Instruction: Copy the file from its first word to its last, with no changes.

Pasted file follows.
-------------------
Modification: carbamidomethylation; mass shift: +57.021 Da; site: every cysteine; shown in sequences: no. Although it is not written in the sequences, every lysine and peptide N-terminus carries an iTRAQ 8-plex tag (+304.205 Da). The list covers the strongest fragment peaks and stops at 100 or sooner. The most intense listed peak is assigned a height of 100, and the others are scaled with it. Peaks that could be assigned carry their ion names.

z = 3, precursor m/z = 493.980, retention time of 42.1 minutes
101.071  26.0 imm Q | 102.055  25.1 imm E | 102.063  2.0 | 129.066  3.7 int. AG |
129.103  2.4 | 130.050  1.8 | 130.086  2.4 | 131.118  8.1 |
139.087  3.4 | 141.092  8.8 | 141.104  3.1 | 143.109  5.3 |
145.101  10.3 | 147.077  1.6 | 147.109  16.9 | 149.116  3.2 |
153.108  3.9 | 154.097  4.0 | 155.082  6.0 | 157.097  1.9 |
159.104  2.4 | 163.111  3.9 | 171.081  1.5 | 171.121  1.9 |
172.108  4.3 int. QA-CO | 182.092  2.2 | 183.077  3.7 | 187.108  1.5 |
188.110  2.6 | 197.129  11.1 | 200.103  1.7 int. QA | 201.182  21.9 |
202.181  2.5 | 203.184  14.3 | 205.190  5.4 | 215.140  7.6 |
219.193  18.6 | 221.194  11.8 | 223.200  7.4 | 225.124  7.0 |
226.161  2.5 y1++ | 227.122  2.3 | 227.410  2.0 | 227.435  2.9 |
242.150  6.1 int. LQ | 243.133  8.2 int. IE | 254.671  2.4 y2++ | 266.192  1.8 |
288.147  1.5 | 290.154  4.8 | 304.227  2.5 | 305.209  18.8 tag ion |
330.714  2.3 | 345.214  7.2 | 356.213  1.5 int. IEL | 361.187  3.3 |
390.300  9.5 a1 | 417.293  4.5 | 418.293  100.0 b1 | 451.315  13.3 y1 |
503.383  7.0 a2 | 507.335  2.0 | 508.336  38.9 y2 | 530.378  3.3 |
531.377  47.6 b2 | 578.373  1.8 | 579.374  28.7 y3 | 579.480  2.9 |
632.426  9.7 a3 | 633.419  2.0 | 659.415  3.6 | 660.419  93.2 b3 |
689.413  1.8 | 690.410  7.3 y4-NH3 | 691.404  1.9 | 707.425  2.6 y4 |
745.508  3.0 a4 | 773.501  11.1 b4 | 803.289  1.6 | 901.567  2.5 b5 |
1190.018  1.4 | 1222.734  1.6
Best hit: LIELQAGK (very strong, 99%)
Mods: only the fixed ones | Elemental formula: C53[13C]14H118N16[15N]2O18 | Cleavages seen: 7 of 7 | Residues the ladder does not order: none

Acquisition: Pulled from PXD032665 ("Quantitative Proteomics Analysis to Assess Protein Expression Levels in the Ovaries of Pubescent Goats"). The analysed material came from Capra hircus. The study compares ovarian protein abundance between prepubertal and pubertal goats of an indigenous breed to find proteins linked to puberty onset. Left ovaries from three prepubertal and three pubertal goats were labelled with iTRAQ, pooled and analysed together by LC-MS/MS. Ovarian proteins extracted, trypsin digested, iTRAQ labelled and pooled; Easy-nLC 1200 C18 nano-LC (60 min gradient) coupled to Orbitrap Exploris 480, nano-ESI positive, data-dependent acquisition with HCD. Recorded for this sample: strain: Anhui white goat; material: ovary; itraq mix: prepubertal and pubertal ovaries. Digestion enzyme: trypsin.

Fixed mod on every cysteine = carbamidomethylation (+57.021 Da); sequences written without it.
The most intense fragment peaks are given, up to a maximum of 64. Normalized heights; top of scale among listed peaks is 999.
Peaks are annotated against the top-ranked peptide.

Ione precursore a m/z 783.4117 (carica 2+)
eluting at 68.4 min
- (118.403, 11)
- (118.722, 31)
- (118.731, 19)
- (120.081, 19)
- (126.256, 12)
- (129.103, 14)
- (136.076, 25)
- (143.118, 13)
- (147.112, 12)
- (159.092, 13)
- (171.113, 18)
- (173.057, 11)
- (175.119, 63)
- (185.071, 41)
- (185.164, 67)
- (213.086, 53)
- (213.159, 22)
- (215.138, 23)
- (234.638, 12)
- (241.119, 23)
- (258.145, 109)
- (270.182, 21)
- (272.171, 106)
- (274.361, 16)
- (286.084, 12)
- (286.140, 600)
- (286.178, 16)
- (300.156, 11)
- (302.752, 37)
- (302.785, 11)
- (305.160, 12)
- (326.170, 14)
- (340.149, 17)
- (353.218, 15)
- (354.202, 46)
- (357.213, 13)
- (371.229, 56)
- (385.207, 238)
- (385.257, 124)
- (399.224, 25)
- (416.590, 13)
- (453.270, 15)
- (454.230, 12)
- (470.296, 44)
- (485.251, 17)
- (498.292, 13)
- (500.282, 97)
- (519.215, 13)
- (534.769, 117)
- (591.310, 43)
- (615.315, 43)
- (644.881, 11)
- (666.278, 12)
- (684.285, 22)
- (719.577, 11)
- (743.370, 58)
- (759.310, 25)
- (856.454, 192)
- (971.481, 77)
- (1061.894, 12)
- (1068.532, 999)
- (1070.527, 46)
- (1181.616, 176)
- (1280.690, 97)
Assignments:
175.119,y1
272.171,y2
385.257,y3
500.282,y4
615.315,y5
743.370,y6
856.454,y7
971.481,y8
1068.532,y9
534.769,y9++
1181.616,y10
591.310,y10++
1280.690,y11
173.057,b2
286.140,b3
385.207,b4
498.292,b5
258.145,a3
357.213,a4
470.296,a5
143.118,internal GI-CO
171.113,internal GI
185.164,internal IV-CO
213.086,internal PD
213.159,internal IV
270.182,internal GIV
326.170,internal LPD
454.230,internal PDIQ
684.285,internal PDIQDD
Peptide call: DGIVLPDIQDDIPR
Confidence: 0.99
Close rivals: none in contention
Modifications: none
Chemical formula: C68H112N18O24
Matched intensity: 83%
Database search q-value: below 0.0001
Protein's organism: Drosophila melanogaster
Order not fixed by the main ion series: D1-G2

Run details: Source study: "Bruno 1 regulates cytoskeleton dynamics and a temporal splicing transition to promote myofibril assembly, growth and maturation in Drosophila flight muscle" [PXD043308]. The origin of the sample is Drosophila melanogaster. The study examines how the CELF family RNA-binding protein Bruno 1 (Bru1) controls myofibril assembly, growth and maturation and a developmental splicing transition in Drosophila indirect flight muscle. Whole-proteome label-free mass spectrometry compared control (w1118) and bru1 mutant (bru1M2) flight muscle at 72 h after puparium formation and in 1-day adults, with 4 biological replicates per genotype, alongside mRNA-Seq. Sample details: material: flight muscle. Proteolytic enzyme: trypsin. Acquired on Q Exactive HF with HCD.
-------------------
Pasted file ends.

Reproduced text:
Modification: carbamidomethylation; mass shift: +57.021 Da; site: every cysteine; shown in sequences: no. Although it is not written in the sequences, every lysine and peptide N-terminus carries an iTRAQ 8-plex tag (+304.205 Da). The list covers the strongest fragment peaks and stops at 100 or sooner. The most intense listed peak is assigned a height of 100, and the others are scaled with it. Peaks that could be assigned carry their ion names.

z = 3, precursor m/z = 493.980, retention time of 42.1 minutes
101.071  26.0 imm Q | 102.055  25.1 imm E | 102.063  2.0 | 129.066  3.7 int. AG |
129.103  2.4 | 130.050  1.8 | 130.086  2.4 | 131.118  8.1 |
139.087  3.4 | 141.092  8.8 | 141.104  3.1 | 143.109  5.3 |
145.101  10.3 | 147.077  1.6 | 147.109  16.9 | 149.116  3.2 |
153.108  3.9 | 154.097  4.0 | 155.082  6.0 | 157.097  1.9 |
159.104  2.4 | 163.111  3.9 | 171.081  1.5 | 171.121  1.9 |
172.108  4.3 int. QA-CO | 182.092  2.2 | 183.077  3.7 | 187.108  1.5 |
188.110  2.6 | 197.129  11.1 | 200.103  1.7 int. QA | 201.182  21.9 |
202.181  2.5 | 203.184  14.3 | 205.190  5.4 | 215.140  7.6 |
219.193  18.6 | 221.194  11.8 | 223.200  7.4 | 225.124  7.0 |
226.161  2.5 y1++ | 227.122  2.3 | 227.410  2.0 | 227.435  2.9 |
242.150  6.1 int. LQ | 243.133  8.2 int. IE | 254.671  2.4 y2++ | 266.192  1.8 |
288.147  1.5 | 290.154  4.8 | 304.227  2.5 | 305.209  18.8 tag ion |
330.714  2.3 | 345.214  7.2 | 356.213  1.5 int. IEL | 361.187  3.3 |
390.300  9.5 a1 | 417.293  4.5 | 418.293  100.0 b1 | 451.315  13.3 y1 |
503.383  7.0 a2 | 507.335  2.0 | 508.336  38.9 y2 | 530.378  3.3 |
531.377  47.6 b2 | 578.373  1.8 | 579.374  28.7 y3 | 579.480  2.9 |
632.426  9.7 a3 | 633.419  2.0 | 659.415  3.6 | 660.419  93.2 b3 |
689.413  1.8 | 690.410  7.3 y4-NH3 | 691.404  1.9 | 707.425  2.6 y4 |
745.508  3.0 a4 | 773.501  11.1 b4 | 803.289  1.6 | 901.567  2.5 b5 |
1190.018  1.4 | 1222.734  1.6
Best hit: LIELQAGK (very strong, 99%)
Mods: only the fixed ones | Elemental formula: C53[13C]14H118N16[15N]2O18 | Cleavages seen: 7 of 7 | Residues the ladder does not order: none

Acquisition: Pulled from PXD032665 ("Quantitative Proteomics Analysis to Assess Protein Expression Levels in the Ovaries of Pubescent Goats"). The analysed material came from Capra hircus. The study compares ovarian protein abundance between prepubertal and pubertal goats of an indigenous breed to find proteins linked to puberty onset. Left ovaries from three prepubertal and three pubertal goats were labelled with iTRAQ, pooled and analysed together by LC-MS/MS. Ovarian proteins extracted, trypsin digested, iTRAQ labelled and pooled; Easy-nLC 1200 C18 nano-LC (60 min gradient) coupled to Orbitrap Exploris 480, nano-ESI positive, data-dependent acquisition with HCD. Recorded for this sample: strain: Anhui white goat; material: ovary; itraq mix: prepubertal and pubertal ovaries. Digestion enzyme: trypsin.

Fixed mod on every cysteine = carbamidomethylation (+57.021 Da); sequences written without it.
The most intense fragment peaks are given, up to a maximum of 64. Normalized heights; top of scale among listed peaks is 999.
Peaks are annotated against the top-ranked peptide.

Ione precursore a m/z 783.4117 (carica 2+)
eluting at 68.4 min
- (118.403, 11)
- (118.722, 31)
- (118.731, 19)
- (120.081, 19)
- (126.256, 12)
- (129.103, 14)
- (136.076, 25)
- (143.118, 13)
- (147.112, 12)
- (159.092, 13)
- (171.113, 18)
- (173.057, 11)
- (175.119, 63)
- (185.071, 41)
- (185.164, 67)
- (213.086, 53)
- (213.159, 22)
- (215.138, 23)
- (234.638, 12)
- (241.119, 23)
- (258.145, 109)
- (270.182, 21)
- (272.171, 106)
- (274.361, 16)
- (286.084, 12)
- (286.140, 600)
- (286.178, 16)
- (300.156, 11)
- (302.752, 37)
- (302.785, 11)
- (305.160, 12)
- (326.170, 14)
- (340.149, 17)
- (353.218, 15)
- (354.202, 46)
- (357.213, 13)
- (371.229, 56)
- (385.207, 238)
- (385.257, 124)
- (399.224, 25)
- (416.590, 13)
- (453.270, 15)
- (454.230, 12)
- (470.296, 44)
- (485.251, 17)
- (498.292, 13)
- (500.282, 97)
- (519.215, 13)
- (534.769, 117)
- (591.310, 43)
- (615.315, 43)
- (644.881, 11)
- (666.278, 12)
- (684.285, 22)
- (719.577, 11)
- (743.370, 58)
- (759.310, 25)
- (856.454, 192)
- (971.481, 77)
- (1061.894, 12)
- (1068.532, 999)
- (1070.527, 46)
- (1181.616, 176)
- (1280.690, 97)
Assignments:
175.119,y1
272.171,y2
385.257,y3
500.282,y4
615.315,y5
743.370,y6
856.454,y7
971.481,y8
1068.532,y9
534.769,y9++
1181.616,y10
591.310,y10++
1280.690,y11
173.057,b2
286.140,b3
385.207,b4
498.292,b5
258.145,a3
357.213,a4
470.296,a5
143.118,internal GI-CO
171.113,internal GI
185.164,internal IV-CO
213.086,internal PD
213.159,internal IV
270.182,internal GIV
326.170,internal LPD
454.230,internal PDIQ
684.285,internal PDIQDD
Peptide call: DGIVLPDIQDDIPR
Confidence: 0.99
Close rivals: none in contention
Modifications: none
Chemical formula: C68H112N18O24
Matched intensity: 83%
Database search q-value: below 0.0001
Protein's organism: Drosophila melanogaster
Order not fixed by the main ion series: D1-G2

Run details: Source study: "Bruno 1 regulates cytoskeleton dynamics and a temporal splicing transition to promote myofibril assembly, growth and maturation in Drosophila flight muscle" [PXD043308]. The origin of the sample is Drosophila melanogaster. The study examines how the CELF family RNA-binding protein Bruno 1 (Bru1) controls myofibril assembly, growth and maturation and a developmental splicing transition in Drosophila indirect flight muscle. Whole-proteome label-free mass spectrometry compared control (w1118) and bru1 mutant (bru1M2) flight muscle at 72 h after puparium formation and in 1-day adults, with 4 biological replicates per genotype, alongside mRNA-Seq. Sample details: material: flight muscle. Proteolytic enzyme: trypsin. Acquired on Q Exactive HF with HCD.